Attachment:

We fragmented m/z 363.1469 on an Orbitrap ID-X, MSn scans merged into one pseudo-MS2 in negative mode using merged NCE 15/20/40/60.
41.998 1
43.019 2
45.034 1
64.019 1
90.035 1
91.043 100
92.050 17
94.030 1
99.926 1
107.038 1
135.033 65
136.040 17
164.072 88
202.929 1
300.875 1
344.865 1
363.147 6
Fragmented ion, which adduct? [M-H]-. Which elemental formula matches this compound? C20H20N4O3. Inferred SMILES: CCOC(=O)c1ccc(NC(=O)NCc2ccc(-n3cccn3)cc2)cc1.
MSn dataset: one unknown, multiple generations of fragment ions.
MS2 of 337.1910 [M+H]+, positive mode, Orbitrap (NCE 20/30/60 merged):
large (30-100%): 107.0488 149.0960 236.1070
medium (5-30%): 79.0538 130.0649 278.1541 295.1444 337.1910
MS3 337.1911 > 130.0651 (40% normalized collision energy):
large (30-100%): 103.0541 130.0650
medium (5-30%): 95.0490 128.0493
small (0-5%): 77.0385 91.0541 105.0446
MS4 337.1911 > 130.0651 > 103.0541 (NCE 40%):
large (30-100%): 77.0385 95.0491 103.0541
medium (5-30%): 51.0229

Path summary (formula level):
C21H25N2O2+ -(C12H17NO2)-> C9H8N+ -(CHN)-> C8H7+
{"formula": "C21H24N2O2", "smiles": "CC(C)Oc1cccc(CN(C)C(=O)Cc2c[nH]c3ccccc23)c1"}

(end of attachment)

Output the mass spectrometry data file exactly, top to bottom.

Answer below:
We fragmented m/z 363.1469 on an Orbitrap ID-X, MSn scans merged into one pseudo-MS2 in negative mode using merged NCE 15/20/40/60.
41.998 1
43.019 2
45.034 1
64.019 1
90.035 1
91.043 100
92.050 17
94.030 1
99.926 1
107.038 1
135.033 65
136.040 17
164.072 88
202.929 1
300.875 1
344.865 1
363.147 6
Fragmented ion, which adduct? [M-H]-. Which elemental formula matches this compound? C20H20N4O3. Inferred SMILES: CCOC(=O)c1ccc(NC(=O)NCc2ccc(-n3cccn3)cc2)cc1.
MSn dataset: one unknown, multiple generations of fragment ions.
MS2 of 337.1910 [M+H]+, positive mode, Orbitrap (NCE 20/30/60 merged):
large (30-100%): 107.0488 149.0960 236.1070
medium (5-30%): 79.0538 130.0649 278.1541 295.1444 337.1910
MS3 337.1911 > 130.0651 (40% normalized collision energy):
large (30-100%): 103.0541 130.0650
medium (5-30%): 95.0490 128.0493
small (0-5%): 77.0385 91.0541 105.0446
MS4 337.1911 > 130.0651 > 103.0541 (NCE 40%):
large (30-100%): 77.0385 95.0491 103.0541
medium (5-30%): 51.0229

Path summary (formula level):
C21H25N2O2+ -(C12H17NO2)-> C9H8N+ -(CHN)-> C8H7+
{"formula": "C21H24N2O2", "smiles": "CC(C)Oc1cccc(CN(C)C(=O)Cc2c[nH]c3ccccc23)c1"}